It’s clear from interviews conducted throughout the years that Billy Corgan saw Kurt Cobain as his main creative rival during the early ’90s, once stating he believed that Cobain and himself were the two best songwriters of his generation.

But it has never been revealed how deep those feelings of insecurity ran, until now.

In an interview with Amy Jo Martin on her Why Not Now? podcast, he speaks of his troubled state of mind at the time, claiming he felt suicidal due to the breakout success of both Nevermind, and Pearl Jam’s Ten.

“The Smashing Pumpkins had put out one album, which was very successful, but as we were out promoting our album, the Nirvana album came out, and as everyone knows Nevermind was a massive album, and then Pearl Jam came out too at that time, and they were massive,” he recalls.

“So within a short span of time I went from thinking I was very successful within my given field, to all the rules had changed in my given field. Everything I had built myself up to be and do was no longer as relevant as it needed to be.

“I went into a very strange depression because I felt like something had been not taken, but the change made me feel kind of inadequate in a way I wasn’t prepared for.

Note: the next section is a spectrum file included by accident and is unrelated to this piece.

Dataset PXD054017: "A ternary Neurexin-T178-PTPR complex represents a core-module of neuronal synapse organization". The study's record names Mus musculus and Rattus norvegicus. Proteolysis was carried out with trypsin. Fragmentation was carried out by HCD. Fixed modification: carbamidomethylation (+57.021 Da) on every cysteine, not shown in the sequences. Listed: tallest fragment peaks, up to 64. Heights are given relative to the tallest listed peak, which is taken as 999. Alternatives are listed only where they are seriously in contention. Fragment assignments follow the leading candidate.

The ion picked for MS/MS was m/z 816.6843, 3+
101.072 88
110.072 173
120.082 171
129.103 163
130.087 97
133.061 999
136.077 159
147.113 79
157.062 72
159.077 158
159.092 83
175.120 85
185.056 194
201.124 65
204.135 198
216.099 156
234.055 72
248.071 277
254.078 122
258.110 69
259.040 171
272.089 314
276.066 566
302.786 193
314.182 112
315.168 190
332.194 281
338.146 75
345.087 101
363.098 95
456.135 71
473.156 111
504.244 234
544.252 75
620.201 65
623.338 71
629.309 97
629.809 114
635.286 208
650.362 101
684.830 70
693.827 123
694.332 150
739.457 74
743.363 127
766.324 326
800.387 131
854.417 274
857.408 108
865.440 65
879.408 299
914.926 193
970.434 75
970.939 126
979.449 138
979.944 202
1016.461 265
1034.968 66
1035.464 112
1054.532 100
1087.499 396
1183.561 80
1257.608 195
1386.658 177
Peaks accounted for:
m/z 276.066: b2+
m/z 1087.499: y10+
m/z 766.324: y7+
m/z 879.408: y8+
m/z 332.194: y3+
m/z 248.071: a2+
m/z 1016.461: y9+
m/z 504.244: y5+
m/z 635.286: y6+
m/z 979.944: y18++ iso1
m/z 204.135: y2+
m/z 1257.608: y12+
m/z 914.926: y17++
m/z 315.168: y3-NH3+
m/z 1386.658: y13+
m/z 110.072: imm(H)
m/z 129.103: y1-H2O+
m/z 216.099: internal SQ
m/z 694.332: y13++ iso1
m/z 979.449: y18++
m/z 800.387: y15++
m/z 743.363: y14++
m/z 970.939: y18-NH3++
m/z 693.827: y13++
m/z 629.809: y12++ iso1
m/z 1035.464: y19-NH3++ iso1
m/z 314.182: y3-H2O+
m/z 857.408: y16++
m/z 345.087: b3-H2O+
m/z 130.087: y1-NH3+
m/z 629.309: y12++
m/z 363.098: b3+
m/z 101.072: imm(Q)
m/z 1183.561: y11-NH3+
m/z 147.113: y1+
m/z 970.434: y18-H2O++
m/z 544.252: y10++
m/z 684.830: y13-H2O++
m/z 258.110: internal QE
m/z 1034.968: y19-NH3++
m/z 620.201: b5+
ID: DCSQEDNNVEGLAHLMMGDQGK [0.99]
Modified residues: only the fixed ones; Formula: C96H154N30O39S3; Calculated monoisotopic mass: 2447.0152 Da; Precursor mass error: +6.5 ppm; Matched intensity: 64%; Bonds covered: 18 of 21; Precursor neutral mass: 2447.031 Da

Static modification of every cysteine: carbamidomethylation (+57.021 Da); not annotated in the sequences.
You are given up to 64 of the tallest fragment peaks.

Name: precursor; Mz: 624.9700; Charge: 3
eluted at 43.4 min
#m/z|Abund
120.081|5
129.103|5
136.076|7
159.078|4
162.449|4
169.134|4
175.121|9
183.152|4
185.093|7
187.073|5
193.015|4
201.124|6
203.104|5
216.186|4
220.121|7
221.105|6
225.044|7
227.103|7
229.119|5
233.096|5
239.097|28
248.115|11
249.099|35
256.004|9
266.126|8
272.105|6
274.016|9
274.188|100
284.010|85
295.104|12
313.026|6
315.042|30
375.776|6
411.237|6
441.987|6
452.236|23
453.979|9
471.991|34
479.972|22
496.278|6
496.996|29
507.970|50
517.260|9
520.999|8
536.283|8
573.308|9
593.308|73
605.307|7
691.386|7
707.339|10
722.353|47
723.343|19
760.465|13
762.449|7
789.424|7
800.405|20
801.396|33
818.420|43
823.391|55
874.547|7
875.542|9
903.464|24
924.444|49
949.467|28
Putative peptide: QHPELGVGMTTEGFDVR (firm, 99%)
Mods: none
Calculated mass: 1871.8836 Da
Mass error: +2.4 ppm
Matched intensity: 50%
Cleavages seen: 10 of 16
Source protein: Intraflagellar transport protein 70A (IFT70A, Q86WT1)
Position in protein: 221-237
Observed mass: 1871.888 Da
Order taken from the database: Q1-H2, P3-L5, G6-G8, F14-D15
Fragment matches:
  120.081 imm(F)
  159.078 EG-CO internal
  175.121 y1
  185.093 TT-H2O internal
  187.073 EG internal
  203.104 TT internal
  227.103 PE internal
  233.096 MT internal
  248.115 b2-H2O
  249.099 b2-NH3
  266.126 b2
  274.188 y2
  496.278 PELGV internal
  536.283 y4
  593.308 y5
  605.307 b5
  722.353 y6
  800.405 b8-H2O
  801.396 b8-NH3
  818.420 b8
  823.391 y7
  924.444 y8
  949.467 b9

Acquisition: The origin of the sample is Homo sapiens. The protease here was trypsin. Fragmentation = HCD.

“I went through a very long depression where I could not write songs, and really struggled for a breakthrough, which I’ve talked about a few times. It really came off the heels of like a suicidal depression, I just really struggled with the emotions I was feeling. I reached this kind of morning in my life where it was like I’m either going to jump out a window, or I was going to change my life. I know that sounds very dramatic, but that’s literally what happened.”

Luckily, Corgan was able to channel this malaise into one of his finest songs.

“I woke up one morning, and I kind of stared out the window and thought, ‘Okay, well, if you’re not going to jump out the window, you better do whatever it is you need to do’. That morning I wrote, I think it was the song ‘Today’, which people would probably be fairly familiar with, it’s the ice cream truck video song.

“It’s sort of a wry observation on suicide, but in essence the meditation behind the lyric is that every day is the best day, if you let it be.”

Listen to the entire podcast, below.